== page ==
In Red Mars (1993), the first book in the trilogy, colonists build the city of Sheffield (named after the American science fiction writer Charles Sheffield), one of many “tent cities,” as Robinson calls them, in which three layers, or membranes, of high-tech plastic form a dome over the landscape to keep in oxygen and provide insulation. Sheffield grows as immigrants construct smaller “tents” on the outskirts of the metropolis, soon connected to the city center by rail. Robinson imagines other cities tucked into found crevices and craters or perched on cliffs; he was particularly inspired by the villages of Crete while writing The Mars Trilogy, he said, because of their natural beauty and economically strategic location on the water.

In New York 2140, Robinson makes his visions of the future more specific and persuasive with his meticulous attention to design. Consider his skybridges, which are “clear plastic tubes, reinforced by graphenated composite meshes so light and strong they could span four or five blocks.” It’s a description that relies upon careful architectural considerations. “You don’t want a skybridge pulling a skyscraper sideways,” Robinson told me. “It isn’t designed to withstand that kind of pressure.” The author consulted his architect friends in Davis, as well as The Heights: Anatomy of a Skyscraper (Penguin Press, 2011), by Kate Ascher, and determined that old, “pre-flood” buildings wouldn’t have been able to support skybridges; such additions in 22nd-century Manhattan would have to be ultralight, otherwise they would topple the structures. Like sci-fi, particularly utopian sci-fi, Robinson said architecture is “drawing in things that don’t exist and saying this would be good, and then urging people to do it in the real world.”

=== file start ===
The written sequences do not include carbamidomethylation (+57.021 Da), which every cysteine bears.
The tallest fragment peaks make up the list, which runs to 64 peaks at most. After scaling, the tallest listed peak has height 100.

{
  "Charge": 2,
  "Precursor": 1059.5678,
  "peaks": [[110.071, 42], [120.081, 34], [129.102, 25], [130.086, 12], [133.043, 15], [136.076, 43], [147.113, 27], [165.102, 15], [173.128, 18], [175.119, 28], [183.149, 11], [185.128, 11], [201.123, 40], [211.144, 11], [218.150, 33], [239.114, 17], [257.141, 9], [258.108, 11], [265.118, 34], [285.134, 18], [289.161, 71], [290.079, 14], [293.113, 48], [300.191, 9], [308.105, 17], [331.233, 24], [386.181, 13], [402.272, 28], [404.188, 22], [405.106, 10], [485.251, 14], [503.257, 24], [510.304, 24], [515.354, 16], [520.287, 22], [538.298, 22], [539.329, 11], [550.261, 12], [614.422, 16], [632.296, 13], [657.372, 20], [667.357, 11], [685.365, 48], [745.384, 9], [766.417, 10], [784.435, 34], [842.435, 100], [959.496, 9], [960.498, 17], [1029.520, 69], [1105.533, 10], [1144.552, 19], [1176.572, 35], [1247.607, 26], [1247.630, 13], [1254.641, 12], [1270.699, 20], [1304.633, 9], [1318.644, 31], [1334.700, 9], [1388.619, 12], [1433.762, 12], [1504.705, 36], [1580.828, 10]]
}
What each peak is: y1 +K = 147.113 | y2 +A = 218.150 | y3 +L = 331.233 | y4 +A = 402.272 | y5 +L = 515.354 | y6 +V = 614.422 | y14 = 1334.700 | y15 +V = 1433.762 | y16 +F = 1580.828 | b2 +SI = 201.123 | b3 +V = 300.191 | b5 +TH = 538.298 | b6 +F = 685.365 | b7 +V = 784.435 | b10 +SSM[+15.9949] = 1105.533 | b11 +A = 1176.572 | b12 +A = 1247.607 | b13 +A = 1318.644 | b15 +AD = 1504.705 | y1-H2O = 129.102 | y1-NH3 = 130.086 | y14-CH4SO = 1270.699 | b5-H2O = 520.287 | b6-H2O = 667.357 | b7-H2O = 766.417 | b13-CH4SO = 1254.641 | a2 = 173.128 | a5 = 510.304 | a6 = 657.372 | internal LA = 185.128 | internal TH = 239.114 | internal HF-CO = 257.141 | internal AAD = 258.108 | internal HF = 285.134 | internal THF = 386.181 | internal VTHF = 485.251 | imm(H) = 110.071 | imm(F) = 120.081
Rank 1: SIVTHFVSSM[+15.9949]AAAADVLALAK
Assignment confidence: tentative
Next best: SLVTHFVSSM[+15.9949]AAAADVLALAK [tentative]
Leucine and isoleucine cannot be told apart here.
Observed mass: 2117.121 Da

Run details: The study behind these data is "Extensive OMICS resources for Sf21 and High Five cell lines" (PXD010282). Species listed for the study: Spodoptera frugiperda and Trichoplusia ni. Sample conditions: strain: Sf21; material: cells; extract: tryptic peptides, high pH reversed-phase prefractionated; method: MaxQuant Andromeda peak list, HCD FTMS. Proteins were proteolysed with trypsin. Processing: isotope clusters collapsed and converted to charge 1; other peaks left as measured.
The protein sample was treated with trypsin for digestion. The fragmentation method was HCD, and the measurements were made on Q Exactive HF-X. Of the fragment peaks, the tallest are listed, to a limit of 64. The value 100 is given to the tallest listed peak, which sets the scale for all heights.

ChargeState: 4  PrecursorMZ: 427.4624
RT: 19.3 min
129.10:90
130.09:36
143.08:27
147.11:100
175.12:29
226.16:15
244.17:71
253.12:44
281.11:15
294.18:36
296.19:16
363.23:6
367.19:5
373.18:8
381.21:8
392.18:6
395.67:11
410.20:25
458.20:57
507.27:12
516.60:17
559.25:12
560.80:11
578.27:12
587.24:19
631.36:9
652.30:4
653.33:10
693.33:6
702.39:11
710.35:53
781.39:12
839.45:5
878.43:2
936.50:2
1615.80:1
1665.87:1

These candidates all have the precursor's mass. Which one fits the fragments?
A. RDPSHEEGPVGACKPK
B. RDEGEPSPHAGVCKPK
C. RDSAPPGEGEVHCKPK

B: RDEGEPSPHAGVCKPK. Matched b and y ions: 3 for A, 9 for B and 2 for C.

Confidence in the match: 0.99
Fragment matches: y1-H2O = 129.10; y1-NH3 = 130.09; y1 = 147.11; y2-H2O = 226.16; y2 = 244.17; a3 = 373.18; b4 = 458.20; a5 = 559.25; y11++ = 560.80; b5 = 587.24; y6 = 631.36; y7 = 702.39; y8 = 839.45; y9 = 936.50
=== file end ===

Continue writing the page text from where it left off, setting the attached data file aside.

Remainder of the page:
Robinson paints a romantic portrait of the design profession, one devoid of caricatures. In his reckoning, architects are not egoists or slaves to the market but artists making the world better, one project at a time. Perhaps it comes as no surprise, then, that the design community has embraced the author: He sees them as they want to be seen.

Throughout New York 2140, Robinson plays to his audience with inside design jokes. Much of the action takes place at the Met Life Tower on “Madison Square Bacino,” as it’s called in the future. Robinson chose the tower because its architect, Napolean LeBrun, designed it to look like the campanile in Venice’s Piazza San Marco (which, by 2140, is long underwater too). Later in the book, when the story’s quirky elder recalls the day that Manhattan flooded, he refers to it as the “Breach of Bjarke’s Wall.” He’s referring, of course, to the Dryline or the Big U: the 10 miles of wall and public space around Lower Manhattan that the city has commissioned BIG to design as a buffer against rising sea levels. In the elder’s recollection, residents stood on the wall, watched water rise, and then, with echoes of September 11, fled uptown to avoid getting swept away.

The Big U
Courtesy Bjarke Ingels Group The Big U

As much as Robinson finds common purpose with architects, he sees limits to the comparisons. “A picture is often worth a thousand words,” Robinson told me, “but I’ve got nothing but a string of sentences to actually be clear about infrastructure.” Book critics have at times accused him of committing “info dumps,” a term he calls “stupid and snobbish.” “I do have a lot of exposition because things need to be explained rather than drawn,” he said.